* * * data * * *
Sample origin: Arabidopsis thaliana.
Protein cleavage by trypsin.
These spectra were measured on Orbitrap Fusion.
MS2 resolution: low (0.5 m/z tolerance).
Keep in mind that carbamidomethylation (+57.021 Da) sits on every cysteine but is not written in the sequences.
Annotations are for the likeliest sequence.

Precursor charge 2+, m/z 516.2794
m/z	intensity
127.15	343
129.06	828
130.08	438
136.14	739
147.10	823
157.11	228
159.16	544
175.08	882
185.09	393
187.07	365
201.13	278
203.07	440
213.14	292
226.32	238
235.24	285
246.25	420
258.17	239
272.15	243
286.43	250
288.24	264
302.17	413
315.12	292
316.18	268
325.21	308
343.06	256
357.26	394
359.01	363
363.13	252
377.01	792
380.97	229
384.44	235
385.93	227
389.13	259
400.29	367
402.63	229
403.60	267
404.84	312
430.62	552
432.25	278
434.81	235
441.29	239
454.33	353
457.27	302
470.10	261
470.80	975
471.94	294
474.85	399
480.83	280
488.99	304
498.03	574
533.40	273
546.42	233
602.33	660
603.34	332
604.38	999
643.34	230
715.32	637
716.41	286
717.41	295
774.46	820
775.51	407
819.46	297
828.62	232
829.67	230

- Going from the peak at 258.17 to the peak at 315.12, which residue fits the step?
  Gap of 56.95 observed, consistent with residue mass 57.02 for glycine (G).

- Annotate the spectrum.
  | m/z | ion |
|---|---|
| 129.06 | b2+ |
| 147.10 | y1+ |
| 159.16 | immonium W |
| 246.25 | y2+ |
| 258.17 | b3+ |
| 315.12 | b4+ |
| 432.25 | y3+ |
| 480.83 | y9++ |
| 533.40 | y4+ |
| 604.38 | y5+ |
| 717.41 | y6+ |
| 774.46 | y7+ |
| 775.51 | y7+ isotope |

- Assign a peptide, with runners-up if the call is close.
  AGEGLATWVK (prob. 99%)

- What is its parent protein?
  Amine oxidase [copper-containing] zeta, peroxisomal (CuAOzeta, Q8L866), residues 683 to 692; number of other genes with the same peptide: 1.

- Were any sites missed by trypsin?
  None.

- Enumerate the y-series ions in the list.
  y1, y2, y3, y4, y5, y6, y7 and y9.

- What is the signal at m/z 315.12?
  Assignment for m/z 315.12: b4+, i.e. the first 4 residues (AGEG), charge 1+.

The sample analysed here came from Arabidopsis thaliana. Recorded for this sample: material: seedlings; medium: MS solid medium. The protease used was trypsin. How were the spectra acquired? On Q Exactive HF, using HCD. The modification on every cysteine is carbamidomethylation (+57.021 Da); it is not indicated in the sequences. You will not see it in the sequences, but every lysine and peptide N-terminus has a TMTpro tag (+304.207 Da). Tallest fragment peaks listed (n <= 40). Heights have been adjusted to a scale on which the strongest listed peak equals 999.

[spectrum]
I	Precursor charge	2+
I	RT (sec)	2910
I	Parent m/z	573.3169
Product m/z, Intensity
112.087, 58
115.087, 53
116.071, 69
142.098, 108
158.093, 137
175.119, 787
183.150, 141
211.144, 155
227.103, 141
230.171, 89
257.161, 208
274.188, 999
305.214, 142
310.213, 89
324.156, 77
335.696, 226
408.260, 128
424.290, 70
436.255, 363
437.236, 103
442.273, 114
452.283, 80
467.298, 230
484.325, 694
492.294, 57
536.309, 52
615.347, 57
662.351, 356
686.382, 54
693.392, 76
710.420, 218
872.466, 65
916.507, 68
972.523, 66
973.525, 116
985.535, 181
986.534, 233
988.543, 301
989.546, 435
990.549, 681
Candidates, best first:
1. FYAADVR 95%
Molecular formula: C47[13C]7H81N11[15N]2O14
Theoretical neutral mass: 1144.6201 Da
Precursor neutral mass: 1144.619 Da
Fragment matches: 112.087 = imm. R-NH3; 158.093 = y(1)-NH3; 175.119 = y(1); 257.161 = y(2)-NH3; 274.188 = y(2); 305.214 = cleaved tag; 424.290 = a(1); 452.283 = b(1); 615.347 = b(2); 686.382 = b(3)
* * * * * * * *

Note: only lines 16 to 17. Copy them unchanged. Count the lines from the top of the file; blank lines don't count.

175.08	882
185.09	393